Learning to Love in Any State of Being
They say love finds you when you stop looking for it, and maybe that’s so cheesy it makes you nauseous, but at least for me, it turned out to be totally true. I definitely didn’t wake up on July 23, 2011 declaring it as the day I’d meet my first love. Actually, it was the furthest thing from my mind. My summer camp was hosting an alumni day, so I figured I’d get a little nostalgic and catch up with old friends. I was mid-hug with someone when I noticed him between the schoolhouse and the dining hall. Golden hair and light blue eyes and a heart-stopping smile. There was probably harp music playing. (Okay, I know, you get the point.) He might have made my knees wobbly, except I was sitting in a wheelchair. The only thing I worried was a problem? So was he.
As it happens, my old rolling ground was the Southampton Fresh Air Home, a camp for kids with disabilities. Growing up, I’d spend 95% of my life in mainstream environments around non-disabled kids, and then my exposure to disability would jump from 0 to 60 for a few weeks each summer when I’d head off to camp. I loved camp, but I spent a lot of the time confused about why I felt so at ease around other disabled people there, whereas being near other disabled people in any other public place made me uncomfortable.
Before meeting him (let’s call him “Theo”), I’d never been presented with the prospect of a serious relationship with another wheelchair user. I had a few camp crushes, but back in the real world outside of camp, my gut instinct was generally to stay away from anyone using mobility aids, because I hated how being around another visibly disabled person felt like it called more attention to my own disability.
As I got older and took interest in the idea of an actual relationship, I determined the only type of guy I wanted to date was someone able-bodied who also accepted my disability as part of me. I wanted a non-disabled boyfriend because I believed that would be a sign I’d made it in the world. I believed that would mean I found full acceptance, that I fit neatly into the folds of what was right in society. I believed that would mean I was worth something.
You should all be sounding the hypocrite alarm by now. I expected acceptance in a romantic relationship, but I refused to accept disability as part of someone else. Does this make any sense to you? No? Me neither, speaking now as someone who decided to work through these issues and date a wheelchair user.
This is painful for me to write about, both because my hypocrisy is totally embarrassing and because Theo and I broke up and haven’t talked in well over a year, but it’s an issue I believe cannot go unspoken. I wasted years of my life internalizing ableism and discrimination, fearing disability and trying to hide from it. And as I’ve since learned, I’m not the only one who has experienced these feelings. Turning societal prejudice against yourself, and against those whose lives may be much the same as yours is all too common among disabled people. We are bombarded by social cues demanding we minimize our disabilities to try to make people forget we’re disabled at all. But just because disability might make someone else uncomfortable, doesn’t mean we should be uncomfortable with it ourselves.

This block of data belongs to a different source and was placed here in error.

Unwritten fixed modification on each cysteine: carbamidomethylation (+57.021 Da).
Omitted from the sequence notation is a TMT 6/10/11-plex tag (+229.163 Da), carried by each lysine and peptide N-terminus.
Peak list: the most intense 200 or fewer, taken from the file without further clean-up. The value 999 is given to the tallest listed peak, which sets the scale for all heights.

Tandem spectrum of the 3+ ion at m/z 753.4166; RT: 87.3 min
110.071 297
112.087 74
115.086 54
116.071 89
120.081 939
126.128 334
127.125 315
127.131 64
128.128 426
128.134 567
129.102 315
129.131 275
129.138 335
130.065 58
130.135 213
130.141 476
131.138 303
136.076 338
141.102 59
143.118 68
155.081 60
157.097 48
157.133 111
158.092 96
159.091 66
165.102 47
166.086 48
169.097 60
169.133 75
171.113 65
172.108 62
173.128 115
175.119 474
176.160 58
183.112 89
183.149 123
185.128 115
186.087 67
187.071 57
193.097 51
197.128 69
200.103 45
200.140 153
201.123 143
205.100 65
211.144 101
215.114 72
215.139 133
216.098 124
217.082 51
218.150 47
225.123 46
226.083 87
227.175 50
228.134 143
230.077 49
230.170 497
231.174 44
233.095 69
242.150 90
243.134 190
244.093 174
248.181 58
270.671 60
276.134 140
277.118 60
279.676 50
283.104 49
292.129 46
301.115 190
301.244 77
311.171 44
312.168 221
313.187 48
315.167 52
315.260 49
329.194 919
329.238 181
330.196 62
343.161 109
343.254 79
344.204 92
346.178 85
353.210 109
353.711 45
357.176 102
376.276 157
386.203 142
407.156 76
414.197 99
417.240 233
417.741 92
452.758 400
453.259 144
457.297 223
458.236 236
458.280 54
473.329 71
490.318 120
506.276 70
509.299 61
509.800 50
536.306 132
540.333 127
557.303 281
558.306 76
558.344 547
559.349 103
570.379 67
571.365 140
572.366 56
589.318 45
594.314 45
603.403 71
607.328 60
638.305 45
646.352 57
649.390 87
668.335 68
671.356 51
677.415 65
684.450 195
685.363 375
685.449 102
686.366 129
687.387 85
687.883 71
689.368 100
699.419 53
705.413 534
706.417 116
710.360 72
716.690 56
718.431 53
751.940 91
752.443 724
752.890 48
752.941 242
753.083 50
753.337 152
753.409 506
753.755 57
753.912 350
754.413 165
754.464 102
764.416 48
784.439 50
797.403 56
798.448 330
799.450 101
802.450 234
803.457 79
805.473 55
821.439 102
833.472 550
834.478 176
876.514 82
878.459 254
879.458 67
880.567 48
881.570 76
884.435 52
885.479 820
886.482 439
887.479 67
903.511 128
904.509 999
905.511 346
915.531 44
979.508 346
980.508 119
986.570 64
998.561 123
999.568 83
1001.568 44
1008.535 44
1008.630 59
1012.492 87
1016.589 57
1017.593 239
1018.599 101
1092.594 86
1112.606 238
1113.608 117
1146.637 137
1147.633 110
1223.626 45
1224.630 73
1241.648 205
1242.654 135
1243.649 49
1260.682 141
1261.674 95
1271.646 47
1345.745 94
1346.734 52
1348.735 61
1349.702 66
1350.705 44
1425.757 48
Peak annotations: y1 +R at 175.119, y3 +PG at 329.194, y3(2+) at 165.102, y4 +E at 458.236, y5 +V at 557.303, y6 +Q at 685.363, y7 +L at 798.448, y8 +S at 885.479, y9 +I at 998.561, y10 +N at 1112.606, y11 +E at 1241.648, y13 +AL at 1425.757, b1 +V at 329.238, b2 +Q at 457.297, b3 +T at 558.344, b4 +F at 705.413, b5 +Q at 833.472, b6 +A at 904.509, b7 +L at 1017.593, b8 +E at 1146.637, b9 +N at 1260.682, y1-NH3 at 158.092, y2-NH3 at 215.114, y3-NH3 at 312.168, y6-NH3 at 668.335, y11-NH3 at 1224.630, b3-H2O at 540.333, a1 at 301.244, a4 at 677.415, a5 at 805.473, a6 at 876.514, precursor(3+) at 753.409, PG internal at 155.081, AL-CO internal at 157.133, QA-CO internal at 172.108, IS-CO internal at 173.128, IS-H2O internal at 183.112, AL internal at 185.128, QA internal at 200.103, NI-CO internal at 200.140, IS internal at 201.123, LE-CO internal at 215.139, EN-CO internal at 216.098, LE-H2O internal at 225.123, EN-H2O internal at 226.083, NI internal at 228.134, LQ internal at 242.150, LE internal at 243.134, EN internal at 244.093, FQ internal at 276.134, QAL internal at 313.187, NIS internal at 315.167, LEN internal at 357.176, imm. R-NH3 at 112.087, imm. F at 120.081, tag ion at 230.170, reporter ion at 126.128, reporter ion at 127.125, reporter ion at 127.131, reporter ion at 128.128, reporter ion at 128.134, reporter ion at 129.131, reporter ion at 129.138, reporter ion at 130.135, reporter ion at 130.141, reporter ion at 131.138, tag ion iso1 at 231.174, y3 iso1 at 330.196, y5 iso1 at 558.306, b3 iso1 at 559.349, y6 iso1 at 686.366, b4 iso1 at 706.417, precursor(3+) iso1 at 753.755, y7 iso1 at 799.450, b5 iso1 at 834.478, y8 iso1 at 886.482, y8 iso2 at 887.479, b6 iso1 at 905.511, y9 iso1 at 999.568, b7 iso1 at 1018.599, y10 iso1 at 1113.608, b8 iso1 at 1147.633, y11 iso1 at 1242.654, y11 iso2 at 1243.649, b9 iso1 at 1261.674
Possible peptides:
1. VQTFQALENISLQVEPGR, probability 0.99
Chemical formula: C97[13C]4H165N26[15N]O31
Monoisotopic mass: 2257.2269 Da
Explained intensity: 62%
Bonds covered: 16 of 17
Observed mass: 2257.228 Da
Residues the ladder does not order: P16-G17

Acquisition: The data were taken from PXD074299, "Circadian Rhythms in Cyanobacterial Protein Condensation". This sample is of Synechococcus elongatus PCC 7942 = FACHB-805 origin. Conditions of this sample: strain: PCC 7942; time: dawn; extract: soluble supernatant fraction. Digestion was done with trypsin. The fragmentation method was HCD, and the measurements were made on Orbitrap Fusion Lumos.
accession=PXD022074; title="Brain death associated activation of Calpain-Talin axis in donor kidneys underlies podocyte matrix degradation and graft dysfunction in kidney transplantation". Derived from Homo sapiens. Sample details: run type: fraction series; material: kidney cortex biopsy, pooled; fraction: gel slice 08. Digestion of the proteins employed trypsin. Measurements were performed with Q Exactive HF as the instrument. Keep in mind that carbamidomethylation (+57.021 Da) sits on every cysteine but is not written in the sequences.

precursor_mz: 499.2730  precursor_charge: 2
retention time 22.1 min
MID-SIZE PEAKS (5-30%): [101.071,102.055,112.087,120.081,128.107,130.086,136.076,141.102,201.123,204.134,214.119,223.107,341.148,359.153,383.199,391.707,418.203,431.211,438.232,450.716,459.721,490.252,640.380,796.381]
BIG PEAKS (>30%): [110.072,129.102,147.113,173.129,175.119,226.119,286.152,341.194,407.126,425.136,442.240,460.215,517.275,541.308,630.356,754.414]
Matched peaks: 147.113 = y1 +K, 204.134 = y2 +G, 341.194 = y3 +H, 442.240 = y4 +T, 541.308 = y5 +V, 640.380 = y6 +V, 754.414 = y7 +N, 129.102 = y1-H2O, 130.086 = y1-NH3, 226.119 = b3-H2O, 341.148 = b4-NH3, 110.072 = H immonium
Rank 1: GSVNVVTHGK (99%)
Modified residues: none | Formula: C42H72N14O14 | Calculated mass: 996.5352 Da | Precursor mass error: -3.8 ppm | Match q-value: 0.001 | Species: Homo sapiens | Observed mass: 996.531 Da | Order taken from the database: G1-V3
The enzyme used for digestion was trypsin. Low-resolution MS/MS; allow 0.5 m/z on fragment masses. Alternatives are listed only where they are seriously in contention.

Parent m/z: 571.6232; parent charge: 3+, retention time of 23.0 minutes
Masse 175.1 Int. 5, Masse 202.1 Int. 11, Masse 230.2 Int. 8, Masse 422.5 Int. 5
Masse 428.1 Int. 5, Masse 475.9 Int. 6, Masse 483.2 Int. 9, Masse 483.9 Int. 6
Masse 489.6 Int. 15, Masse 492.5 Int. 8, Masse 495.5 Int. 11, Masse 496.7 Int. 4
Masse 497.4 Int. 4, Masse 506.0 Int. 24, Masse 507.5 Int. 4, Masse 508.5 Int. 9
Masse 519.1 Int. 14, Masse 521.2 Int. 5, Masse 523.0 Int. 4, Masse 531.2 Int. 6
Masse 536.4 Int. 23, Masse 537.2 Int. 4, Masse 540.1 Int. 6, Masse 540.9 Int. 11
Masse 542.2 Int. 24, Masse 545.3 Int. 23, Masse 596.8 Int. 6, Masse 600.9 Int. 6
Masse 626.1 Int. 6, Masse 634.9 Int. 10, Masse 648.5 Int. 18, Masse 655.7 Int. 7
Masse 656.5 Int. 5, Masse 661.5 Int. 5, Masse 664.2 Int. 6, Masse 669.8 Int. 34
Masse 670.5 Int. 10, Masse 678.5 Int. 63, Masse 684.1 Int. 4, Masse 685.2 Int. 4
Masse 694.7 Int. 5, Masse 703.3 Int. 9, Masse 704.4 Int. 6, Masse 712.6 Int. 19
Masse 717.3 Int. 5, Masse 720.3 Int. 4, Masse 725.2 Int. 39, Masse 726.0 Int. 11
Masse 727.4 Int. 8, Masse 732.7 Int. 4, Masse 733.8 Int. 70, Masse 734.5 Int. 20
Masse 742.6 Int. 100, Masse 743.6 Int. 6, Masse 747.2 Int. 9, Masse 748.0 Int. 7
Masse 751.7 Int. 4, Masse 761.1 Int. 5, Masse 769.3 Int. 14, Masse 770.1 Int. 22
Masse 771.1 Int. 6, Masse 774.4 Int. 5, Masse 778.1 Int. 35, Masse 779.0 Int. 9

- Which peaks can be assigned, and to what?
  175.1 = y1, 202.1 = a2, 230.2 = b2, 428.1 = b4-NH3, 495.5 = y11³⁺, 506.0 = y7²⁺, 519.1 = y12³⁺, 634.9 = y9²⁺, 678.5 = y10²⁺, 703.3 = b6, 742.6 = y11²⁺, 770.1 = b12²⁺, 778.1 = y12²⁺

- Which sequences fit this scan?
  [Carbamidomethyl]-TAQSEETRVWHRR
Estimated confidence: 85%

When I finally figured this out, it opened up something pretty incredible for me. I dated Theo for two years, and never was I more comfortable with disability – my own and others – than during that time. There was something that brought so much peace in not having to constantly explain my body to another person. He uses a wheelchair too. He understood the ways I move, and I understood his, and together we made a safe, nonjudgmental space for ourselves to figure things out. We had room to breathe, to laugh when disability made things difficult. We could help each other deal with the ways our disabilities affected our lives, both physically and emotionally. In ways I’ll always be grateful for, he got me.
Finally being far enough from our break-up to see things objectively, I realize that what I learned about myself and the world around me made the entire relationship worth it. Never again do I want to limit myself out of internalized shame. And the truth is that no one can predict where life will go. I could start a dating non-disabled man today who could somehow become disabled tomorrow. I know now that what I want to is find someone who I love, and who loves me, in any state of being. The only thing that matters to me is not how a future partner’s body looks or works (and it never should have mattered in the first place), but how we work together to create a reality in which we can freely give and receive unconditional acceptance and love.
Emily Ladau is a writer and disability rights activist whose passion is to harness the powers of language and social media as tools for people to become informed and engaged social justice advocates. She maintains a blog, Words I Wheel By, as a platform to address discrimination and to encourage people to understand the experience of having a disability in more positive, accepting, and supportive ways.